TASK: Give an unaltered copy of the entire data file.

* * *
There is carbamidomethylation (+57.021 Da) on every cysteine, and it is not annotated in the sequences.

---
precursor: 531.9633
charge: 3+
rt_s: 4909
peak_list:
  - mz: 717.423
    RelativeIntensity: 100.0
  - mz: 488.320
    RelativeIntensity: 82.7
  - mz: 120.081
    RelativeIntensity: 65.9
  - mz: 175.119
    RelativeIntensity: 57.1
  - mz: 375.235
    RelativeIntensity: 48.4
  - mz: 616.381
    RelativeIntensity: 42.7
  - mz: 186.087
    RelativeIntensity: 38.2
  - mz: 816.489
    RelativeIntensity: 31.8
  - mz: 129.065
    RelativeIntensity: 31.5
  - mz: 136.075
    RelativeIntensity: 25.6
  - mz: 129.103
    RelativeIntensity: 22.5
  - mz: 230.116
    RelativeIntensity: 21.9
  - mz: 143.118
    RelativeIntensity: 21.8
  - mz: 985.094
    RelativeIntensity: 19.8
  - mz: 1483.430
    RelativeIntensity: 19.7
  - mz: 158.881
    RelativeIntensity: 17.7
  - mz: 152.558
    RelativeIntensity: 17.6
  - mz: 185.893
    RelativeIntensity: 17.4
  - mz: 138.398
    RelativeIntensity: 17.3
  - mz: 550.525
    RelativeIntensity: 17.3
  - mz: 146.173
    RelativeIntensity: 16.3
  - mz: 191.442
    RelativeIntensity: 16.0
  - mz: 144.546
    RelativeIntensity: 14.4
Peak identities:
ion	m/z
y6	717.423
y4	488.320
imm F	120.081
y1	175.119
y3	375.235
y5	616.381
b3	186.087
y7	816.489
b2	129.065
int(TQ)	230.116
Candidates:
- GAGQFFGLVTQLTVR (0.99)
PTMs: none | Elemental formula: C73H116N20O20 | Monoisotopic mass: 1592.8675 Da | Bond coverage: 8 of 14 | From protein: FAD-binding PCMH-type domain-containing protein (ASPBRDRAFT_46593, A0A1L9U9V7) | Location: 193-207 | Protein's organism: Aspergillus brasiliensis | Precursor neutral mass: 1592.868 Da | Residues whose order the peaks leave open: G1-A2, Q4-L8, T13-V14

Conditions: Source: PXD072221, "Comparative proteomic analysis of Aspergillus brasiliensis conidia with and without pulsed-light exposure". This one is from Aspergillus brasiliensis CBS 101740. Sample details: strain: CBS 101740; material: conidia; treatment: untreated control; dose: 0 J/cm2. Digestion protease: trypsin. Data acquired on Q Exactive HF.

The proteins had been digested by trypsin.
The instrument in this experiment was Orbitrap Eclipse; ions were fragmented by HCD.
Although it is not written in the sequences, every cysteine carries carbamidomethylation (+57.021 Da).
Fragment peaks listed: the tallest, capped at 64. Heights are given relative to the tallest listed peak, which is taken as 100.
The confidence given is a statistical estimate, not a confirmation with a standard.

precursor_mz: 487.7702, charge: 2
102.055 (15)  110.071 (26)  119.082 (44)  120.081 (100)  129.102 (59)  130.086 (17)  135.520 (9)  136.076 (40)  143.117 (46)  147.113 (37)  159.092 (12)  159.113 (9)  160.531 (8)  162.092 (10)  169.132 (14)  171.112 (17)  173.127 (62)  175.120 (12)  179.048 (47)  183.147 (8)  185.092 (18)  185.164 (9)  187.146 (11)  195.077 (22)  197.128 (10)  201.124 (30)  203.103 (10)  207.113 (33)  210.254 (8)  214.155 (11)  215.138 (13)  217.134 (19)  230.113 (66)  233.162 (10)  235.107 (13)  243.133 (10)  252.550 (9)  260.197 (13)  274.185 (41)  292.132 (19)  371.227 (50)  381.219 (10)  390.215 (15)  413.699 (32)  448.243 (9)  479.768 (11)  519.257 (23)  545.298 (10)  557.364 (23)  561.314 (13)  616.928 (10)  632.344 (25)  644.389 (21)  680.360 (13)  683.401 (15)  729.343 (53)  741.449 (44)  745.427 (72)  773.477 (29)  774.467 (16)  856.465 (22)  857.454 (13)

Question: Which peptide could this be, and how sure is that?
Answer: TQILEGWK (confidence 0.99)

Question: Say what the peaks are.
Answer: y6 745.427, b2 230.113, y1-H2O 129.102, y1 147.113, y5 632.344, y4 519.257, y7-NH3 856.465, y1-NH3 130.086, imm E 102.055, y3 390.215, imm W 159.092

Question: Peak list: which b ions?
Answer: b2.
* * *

There is carbamidomethylation (+57.021 Da) on every cysteine, and it is not annotated in the sequences.

---
precursor: 531.9633
charge: 3+
rt_s: 4909
peak_list:
  - mz: 717.423
    RelativeIntensity: 100.0
  - mz: 488.320
    RelativeIntensity: 82.7
  - mz: 120.081
    RelativeIntensity: 65.9
  - mz: 175.119
    RelativeIntensity: 57.1
  - mz: 375.235
    RelativeIntensity: 48.4
  - mz: 616.381
    RelativeIntensity: 42.7
  - mz: 186.087
    RelativeIntensity: 38.2
  - mz: 816.489
    RelativeIntensity: 31.8
  - mz: 129.065
    RelativeIntensity: 31.5
  - mz: 136.075
    RelativeIntensity: 25.6
  - mz: 129.103
    RelativeIntensity: 22.5
  - mz: 230.116
    RelativeIntensity: 21.9
  - mz: 143.118
    RelativeIntensity: 21.8
  - mz: 985.094
    RelativeIntensity: 19.8
  - mz: 1483.430
    RelativeIntensity: 19.7
  - mz: 158.881
    RelativeIntensity: 17.7
  - mz: 152.558
    RelativeIntensity: 17.6
  - mz: 185.893
    RelativeIntensity: 17.4
  - mz: 138.398
    RelativeIntensity: 17.3
  - mz: 550.525
    RelativeIntensity: 17.3
  - mz: 146.173
    RelativeIntensity: 16.3
  - mz: 191.442
    RelativeIntensity: 16.0
  - mz: 144.546
    RelativeIntensity: 14.4
Peak identities:
ion	m/z
y6	717.423
y4	488.320
imm F	120.081
y1	175.119
y3	375.235
y5	616.381
b3	186.087
y7	816.489
b2	129.065
int(TQ)	230.116
Candidates:
- GAGQFFGLVTQLTVR (0.99)
PTMs: none | Elemental formula: C73H116N20O20 | Monoisotopic mass: 1592.8675 Da | Bond coverage: 8 of 14 | From protein: FAD-binding PCMH-type domain-containing protein (ASPBRDRAFT_46593, A0A1L9U9V7) | Location: 193-207 | Protein's organism: Aspergillus brasiliensis | Precursor neutral mass: 1592.868 Da | Residues whose order the peaks leave open: G1-A2, Q4-L8, T13-V14

Conditions: Source: PXD072221, "Comparative proteomic analysis of Aspergillus brasiliensis conidia with and without pulsed-light exposure". This one is from Aspergillus brasiliensis CBS 101740. Sample details: strain: CBS 101740; material: conidia; treatment: untreated control; dose: 0 J/cm2. Digestion protease: trypsin. Data acquired on Q Exactive HF.

The proteins had been digested by trypsin.
The instrument in this experiment was Orbitrap Eclipse; ions were fragmented by HCD.
Although it is not written in the sequences, every cysteine carries carbamidomethylation (+57.021 Da).
Fragment peaks listed: the tallest, capped at 64. Heights are given relative to the tallest listed peak, which is taken as 100.
The confidence given is a statistical estimate, not a confirmation with a standard.

precursor_mz: 487.7702, charge: 2
102.055 (15)  110.071 (26)  119.082 (44)  120.081 (100)  129.102 (59)  130.086 (17)  135.520 (9)  136.076 (40)  143.117 (46)  147.113 (37)  159.092 (12)  159.113 (9)  160.531 (8)  162.092 (10)  169.132 (14)  171.112 (17)  173.127 (62)  175.120 (12)  179.048 (47)  183.147 (8)  185.092 (18)  185.164 (9)  187.146 (11)  195.077 (22)  197.128 (10)  201.124 (30)  203.103 (10)  207.113 (33)  210.254 (8)  214.155 (11)  215.138 (13)  217.134 (19)  230.113 (66)  233.162 (10)  235.107 (13)  243.133 (10)  252.550 (9)  260.197 (13)  274.185 (41)  292.132 (19)  371.227 (50)  381.219 (10)  390.215 (15)  413.699 (32)  448.243 (9)  479.768 (11)  519.257 (23)  545.298 (10)  557.364 (23)  561.314 (13)  616.928 (10)  632.344 (25)  644.389 (21)  680.360 (13)  683.401 (15)  729.343 (53)  741.449 (44)  745.427 (72)  773.477 (29)  774.467 (16)  856.465 (22)  857.454 (13)

Question: Which peptide could this be, and how sure is that?
Answer: TQILEGWK (confidence 0.99)

Question: Say what the peaks are.
Answer: y6 745.427, b2 230.113, y1-H2O 129.102, y1 147.113, y5 632.344, y4 519.257, y7-NH3 856.465, y1-NH3 130.086, imm E 102.055, y3 390.215, imm W 159.092

Question: Peak list: which b ions?
Answer: b2.